Nicaragua v. Colombia (ICJ 2016)

June 29, 2018
Scott Edmonds

Ever since Nicaragua brought a case against Colombia to the International Court of Justice (ICJ) in 2016, entitled: “Question of the Delimitation of the Continental Shelf between Nicaragua and Colombia beyond 200 M from the Nicaragua Coast,” the Court has been faced with the question of whether or not there is a hierarchy to continental shelf claims. In other words, would a coastal State’s 200 nautical mile (M) exclusive economic zone (EEZ) entitlement to the continental shelf and superjacent waters under Part V of UNCLOS prevail over an opposing coastal State’s claim to an extended continental shelf under Part VI? The former being based on a legal entitlement of all coastal States and the latter based on a geomorphologic claim by a coastal State that its shelf satisfies the stipulations set out in Part VI of UNCLOS beyond 200 M, which must be subsequently reviewed and approved by the Commission on the Limits of the Continental Shelf (CLCS).

In its 2012 Judgment on the maritime boundary between these two States, the ICJ loosely defined the 200 M seaward limit of Nicaragua’s EEZ entitlement as the “approximate eastern limit of the relevant area,” but stated that Nicaragua had “not established that it has a continental margin that extends far enough to overlap with Colombia’s 200-nautical-mile entitlement to the continental shelf, measured from Colombia’s mainland coast. . . .” This new case is Nicaragua’s attempt to recast its scientific findings in hopes of convincing the Court that it has an entitlement to the continental shelf beyond 200 M from its baselines.

Map from 2012 ICJ Judgment Colombia v. Nicaragua

Assuming for a moment that Nicaragua’s claim to an extended continental shelf in the western Caribbean Sea were to be upheld, and if this area were found to overlap Colombia’s 200 M EEZ entitlement, the question then remains as to whether or not this overlapping area of continental shelf entitlements (seabed and subsoil only) would require delimitation. Or, on the other hand, whether Colombia’s 200 M entitlements would automatically prevail due to the legal nature of the EEZ entitlement.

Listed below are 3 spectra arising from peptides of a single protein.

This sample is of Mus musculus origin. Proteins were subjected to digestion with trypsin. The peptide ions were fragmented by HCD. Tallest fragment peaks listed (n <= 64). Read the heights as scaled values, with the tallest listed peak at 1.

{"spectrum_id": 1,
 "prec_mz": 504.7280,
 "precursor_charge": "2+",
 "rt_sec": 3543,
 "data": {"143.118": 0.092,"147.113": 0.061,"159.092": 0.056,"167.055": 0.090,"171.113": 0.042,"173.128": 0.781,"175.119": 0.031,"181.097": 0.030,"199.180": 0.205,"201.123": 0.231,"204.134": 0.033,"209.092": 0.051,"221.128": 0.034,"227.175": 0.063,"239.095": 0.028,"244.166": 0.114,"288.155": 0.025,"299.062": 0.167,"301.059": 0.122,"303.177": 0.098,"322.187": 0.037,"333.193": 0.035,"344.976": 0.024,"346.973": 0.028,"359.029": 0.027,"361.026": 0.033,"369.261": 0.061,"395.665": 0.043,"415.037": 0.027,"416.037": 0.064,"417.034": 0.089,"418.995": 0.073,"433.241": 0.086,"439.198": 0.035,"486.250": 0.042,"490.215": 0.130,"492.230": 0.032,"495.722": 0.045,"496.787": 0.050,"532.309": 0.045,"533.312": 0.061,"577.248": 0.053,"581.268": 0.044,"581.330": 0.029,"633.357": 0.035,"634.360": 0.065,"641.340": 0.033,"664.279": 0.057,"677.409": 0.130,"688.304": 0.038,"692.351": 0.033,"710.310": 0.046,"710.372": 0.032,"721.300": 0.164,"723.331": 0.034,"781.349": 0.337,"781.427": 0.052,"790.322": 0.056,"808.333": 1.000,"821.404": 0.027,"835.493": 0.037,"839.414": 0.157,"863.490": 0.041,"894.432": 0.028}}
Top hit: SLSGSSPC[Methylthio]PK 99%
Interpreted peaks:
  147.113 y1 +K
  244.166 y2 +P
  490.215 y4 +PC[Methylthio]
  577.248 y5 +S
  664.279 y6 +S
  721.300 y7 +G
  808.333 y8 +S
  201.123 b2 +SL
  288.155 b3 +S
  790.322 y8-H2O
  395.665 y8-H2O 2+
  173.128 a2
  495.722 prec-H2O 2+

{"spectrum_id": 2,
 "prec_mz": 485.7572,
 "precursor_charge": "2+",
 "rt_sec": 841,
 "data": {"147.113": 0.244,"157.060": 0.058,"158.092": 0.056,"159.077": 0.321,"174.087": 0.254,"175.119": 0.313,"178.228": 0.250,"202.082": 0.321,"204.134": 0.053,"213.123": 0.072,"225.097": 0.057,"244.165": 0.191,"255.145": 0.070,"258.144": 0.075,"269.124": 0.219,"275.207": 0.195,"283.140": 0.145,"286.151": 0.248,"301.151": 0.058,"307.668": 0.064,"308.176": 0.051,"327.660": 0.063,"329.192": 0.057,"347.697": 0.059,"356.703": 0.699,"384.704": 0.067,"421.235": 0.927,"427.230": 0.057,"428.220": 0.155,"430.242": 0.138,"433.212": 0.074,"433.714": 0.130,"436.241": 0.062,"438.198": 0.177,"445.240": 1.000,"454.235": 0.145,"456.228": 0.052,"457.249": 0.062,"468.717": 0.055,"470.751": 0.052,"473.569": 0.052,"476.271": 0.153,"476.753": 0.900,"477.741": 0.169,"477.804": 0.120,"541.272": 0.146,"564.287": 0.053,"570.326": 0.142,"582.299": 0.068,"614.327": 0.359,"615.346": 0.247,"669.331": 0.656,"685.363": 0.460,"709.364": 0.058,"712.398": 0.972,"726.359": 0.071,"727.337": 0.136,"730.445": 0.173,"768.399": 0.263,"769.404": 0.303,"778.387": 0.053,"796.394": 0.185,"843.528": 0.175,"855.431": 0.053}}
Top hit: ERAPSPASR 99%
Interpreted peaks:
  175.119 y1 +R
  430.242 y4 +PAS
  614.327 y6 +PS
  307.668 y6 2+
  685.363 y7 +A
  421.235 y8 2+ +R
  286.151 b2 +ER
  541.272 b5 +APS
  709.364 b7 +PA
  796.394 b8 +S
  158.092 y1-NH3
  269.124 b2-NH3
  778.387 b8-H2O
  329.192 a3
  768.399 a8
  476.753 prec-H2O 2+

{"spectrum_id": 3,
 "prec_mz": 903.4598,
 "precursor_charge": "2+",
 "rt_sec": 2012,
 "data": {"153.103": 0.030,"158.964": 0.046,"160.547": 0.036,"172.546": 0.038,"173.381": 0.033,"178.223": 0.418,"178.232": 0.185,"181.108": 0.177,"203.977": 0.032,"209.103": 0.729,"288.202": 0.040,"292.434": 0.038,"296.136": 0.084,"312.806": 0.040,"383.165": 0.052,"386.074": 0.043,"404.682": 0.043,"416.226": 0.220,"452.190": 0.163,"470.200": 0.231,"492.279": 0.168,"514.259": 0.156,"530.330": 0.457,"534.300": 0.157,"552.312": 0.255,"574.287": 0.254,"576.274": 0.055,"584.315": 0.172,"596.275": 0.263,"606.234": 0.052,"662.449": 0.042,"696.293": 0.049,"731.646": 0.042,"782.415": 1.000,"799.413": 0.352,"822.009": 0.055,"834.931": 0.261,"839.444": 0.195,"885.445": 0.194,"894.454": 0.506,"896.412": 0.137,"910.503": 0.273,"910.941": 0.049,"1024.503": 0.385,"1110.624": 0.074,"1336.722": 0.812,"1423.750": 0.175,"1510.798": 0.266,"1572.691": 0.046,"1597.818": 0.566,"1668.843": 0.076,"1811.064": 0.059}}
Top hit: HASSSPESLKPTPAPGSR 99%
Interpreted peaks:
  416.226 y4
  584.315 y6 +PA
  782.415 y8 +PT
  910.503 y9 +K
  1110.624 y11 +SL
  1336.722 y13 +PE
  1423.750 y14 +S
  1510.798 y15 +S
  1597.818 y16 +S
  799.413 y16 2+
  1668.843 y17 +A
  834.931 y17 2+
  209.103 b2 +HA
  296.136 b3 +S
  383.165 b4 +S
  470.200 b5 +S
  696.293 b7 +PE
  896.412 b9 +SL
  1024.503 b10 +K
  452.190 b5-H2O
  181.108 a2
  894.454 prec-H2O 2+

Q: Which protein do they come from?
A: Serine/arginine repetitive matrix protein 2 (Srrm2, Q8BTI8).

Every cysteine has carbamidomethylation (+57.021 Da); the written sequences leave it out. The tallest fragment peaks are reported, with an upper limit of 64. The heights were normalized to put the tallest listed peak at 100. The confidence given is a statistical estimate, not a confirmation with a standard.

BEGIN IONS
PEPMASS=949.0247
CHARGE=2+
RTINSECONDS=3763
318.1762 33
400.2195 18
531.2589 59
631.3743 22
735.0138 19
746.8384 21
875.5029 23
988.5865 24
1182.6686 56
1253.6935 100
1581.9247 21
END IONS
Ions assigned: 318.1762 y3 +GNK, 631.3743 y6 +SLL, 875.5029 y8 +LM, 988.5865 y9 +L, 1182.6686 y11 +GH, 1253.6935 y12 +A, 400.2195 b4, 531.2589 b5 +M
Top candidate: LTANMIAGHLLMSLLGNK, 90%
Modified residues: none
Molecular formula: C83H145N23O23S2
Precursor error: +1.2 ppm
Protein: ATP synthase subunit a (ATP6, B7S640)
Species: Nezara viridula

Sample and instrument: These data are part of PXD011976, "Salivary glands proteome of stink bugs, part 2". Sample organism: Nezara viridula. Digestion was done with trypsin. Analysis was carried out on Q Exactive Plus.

State practice seems to favor the position that extended continental shelf claims are reserved for areas of seabed that fall beyond 200 M from any coastal State’s baselines. In the general vicinity of the western Caribbean Sea, Mexico, Cuba, and the United States have all made extended continental shelf claims in the Gulf of Mexico. However, those claims have all been limited to the areas known as the “Eastern Gap” and the “Western Gap.” None of the extended continental shelf claims have ventured into the 200 M EEZ of neighboring States.

Map from The Heritage Foundation

In the North Atlantic, the enclaved French islands of St. Pierre and Miquelon illustrate very clearly this respect of the 200 M EEZ entitlement. In its consideration of an extended continental shelf claim for these dependent islands, France has recognized that the extended continental shelf in the area south of St. Pierre and Miquelon’s maritime corridor starts beyond Canada’s 200 M EEZ entitlement limit. Their hopes of acquiring a portion of this potentially oil-rich outer continental shelf area would have them making a discontinuous “leap frog” claim over Canada’s 200 M EEZ entitlement, and thus landing in the outer continental shelf beyond any Canadian legal entitlement.

Map from

It is important to note that the ICJ’s ruling in this case will only impact sovereign rights to the seabed and subsoil, since Nicaragua would have no EEZ entitlement beyond 200 M from its baselines. Therefore, the more seaward location of the San Andres archipelago, which the Court has already ruled are part of Colombia’s sovereign territory, would give Colombia the sovereign rights to the resources found in the shelf’s superjacent waters regardless of which State might be granted the sovereign rights to the continental shelf below.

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